I have the podcast app Overcast set to download over cellular, as I'm at home most of the time or on a Wi-Fi hotspot; as much as a few hundred megabytes of podcasts per month (from a 10GB allotment) come in that way. In Canada, that might have accidentally cost me a couple hundred bucks. (AT&T reputedly will let you change your plan within the same billing period and re-rate the cost. Several people on Twitter said they had called and had that adjustment made after a trip.)
Verizon has a far better deal for Canada and Mexico: $10 per monthly period including 100MB with $10 per 100MB overages ($100 per gigabyte); for $5 additional, 100 calling minutes, 100 outgoing texts, and unlimited incoming texts are included. Internationally, in over 140 countries, the same deal is $25 per month and $15 extra for the calling and texting options. It also includes unlimited partner Wi-Fi where they have deals.
T-Mobile and Sprint opted for a different approach. Both carriers offer or include unlimited international data usage with a twist: your data uses 2G networks (including 2.5G EDGE), which top out in the low hundreds of kilobits per second. Unlimited texting is included, and calls to anywhere are $0.20 per minute. T-Mobile's Simple Choice Plan includes this option at no cost; Sprint offers International Value Roaming as an add-on or included with its top-tier plan. Sprint also has paid daily, weekly, and monthly high-speed data plans for its included countries: $15 for up to 100MB in a day through $50 for up to 500MB across 14 days. The plans run out of data rather than incur overage fees.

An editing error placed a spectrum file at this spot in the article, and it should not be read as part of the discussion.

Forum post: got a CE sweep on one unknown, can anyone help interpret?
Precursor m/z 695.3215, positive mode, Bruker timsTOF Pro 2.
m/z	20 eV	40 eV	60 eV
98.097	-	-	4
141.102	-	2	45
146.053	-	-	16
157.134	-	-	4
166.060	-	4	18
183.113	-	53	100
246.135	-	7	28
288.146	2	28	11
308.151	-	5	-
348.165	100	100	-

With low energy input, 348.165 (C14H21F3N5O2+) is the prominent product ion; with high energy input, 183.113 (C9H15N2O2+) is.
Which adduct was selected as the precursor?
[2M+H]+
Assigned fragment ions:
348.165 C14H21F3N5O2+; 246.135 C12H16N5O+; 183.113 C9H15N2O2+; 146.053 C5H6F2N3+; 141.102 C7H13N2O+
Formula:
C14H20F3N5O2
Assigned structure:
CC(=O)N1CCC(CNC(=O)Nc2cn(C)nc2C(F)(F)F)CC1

The big difference between T-Mobile and Sprint? Covered areas. Sprint has just a handful of countries, including Mexico but not Canada. T-Mobile's deal spans 120 countries, which includes most of the developed world and beyond.
Google's Project Fi has T-Mobile's footprint and the same parameters as Sprint and T-Mobile for calls and texts, but includes 3G data at up to 256 Kbps. Project Fi charges $10 per GB for all data, including international. The service remains invitation-only, however.
One of these plans may suit, but an alternate is to unhitch yourself from your American carrier's wagon and find another.
Get a local SIM for your phone
The vast majority of iPhones now in use support GSM roaming in most or all of the world. While two cell standards, GSM and CDMA, are in use in the U.S., Apple began making dual-mode GSM/CDMA phones for Sprint and Verizon, our domestic CDMA carriers, in 2011. Over time, the phones expanded to support more frequencies in use for 3G and 4G LTE worldwide.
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